In fact, none of these breaches even involved stolen credentials.

They were all caused by human error.

Information for this post came from Forbes.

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What You Say Can Be Used Against You

The 5th Amendment to the U.S. Constitution guarantees that you cannot be forced to testify against yourself.

All that is about to change and I don’t mean that the Constitution is going to change.

Like the Apple-FBI fight earlier this year, Amazon is in a fight with the law and I don’t think it is going to come down the same way.

In Apple’s case, the Feds invoked a 200+ year old law to try and get Apple to develop new software to hack one of their phones.

In this case, police in Arkansas want Amazon to turn over the data from a defendant’s Amazon Echo that Amazon already has in its possession.  Amazon, so far, has refused to turn over the data.  Since the Echo doesn’t have a right against self incrimination or the incrimination of its owner, I am not clear what Amazon’s plans are.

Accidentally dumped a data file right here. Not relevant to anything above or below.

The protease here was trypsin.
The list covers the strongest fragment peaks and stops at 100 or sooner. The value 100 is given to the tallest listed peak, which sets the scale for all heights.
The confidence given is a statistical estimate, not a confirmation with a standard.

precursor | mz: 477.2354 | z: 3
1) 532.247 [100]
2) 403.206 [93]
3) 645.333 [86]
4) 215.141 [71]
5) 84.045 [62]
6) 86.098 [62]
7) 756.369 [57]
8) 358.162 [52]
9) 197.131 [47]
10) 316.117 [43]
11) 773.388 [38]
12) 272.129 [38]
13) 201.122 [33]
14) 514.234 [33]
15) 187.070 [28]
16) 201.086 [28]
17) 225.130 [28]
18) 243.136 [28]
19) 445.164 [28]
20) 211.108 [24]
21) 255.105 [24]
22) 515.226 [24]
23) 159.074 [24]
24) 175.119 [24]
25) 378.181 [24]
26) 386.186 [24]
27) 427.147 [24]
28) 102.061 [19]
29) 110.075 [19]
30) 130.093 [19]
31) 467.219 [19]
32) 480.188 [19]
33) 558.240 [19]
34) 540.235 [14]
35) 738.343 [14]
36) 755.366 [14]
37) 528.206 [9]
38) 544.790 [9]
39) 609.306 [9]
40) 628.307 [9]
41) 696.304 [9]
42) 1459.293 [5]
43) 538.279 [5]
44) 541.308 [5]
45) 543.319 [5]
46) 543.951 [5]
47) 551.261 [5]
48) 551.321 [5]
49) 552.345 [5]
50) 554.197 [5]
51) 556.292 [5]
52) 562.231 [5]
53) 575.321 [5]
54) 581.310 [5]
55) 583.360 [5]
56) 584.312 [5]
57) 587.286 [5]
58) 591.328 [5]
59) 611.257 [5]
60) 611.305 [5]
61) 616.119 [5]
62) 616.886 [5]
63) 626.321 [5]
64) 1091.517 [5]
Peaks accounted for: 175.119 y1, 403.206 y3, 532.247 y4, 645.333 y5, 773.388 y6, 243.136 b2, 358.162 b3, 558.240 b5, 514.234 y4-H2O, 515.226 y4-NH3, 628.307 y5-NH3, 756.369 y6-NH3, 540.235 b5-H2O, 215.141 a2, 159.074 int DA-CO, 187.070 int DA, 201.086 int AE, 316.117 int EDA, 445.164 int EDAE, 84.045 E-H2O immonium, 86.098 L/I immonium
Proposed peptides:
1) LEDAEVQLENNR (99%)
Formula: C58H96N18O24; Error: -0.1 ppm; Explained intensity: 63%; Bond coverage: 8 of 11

They have already turned over purchase records and other account information – just not the data from the defendant’s Echo.

Amazon says that it will only turn over the data upon presentation of a proper warrant – one that is valid and legally binding, not overly broad or otherwise inappropriate – whatever that means – they are not explaining, but I am sure they will explain, eventually, to the court.

The case in question is a murder case.  A friend of the defendant’s was found floating in the defendant’s hot tub, somewhat worse for the wear – i.e. dead.

The police want to hear what he told his Echo and what his Echo told him.

The police already know, they say, how much hot water he used – due to a smart water meter.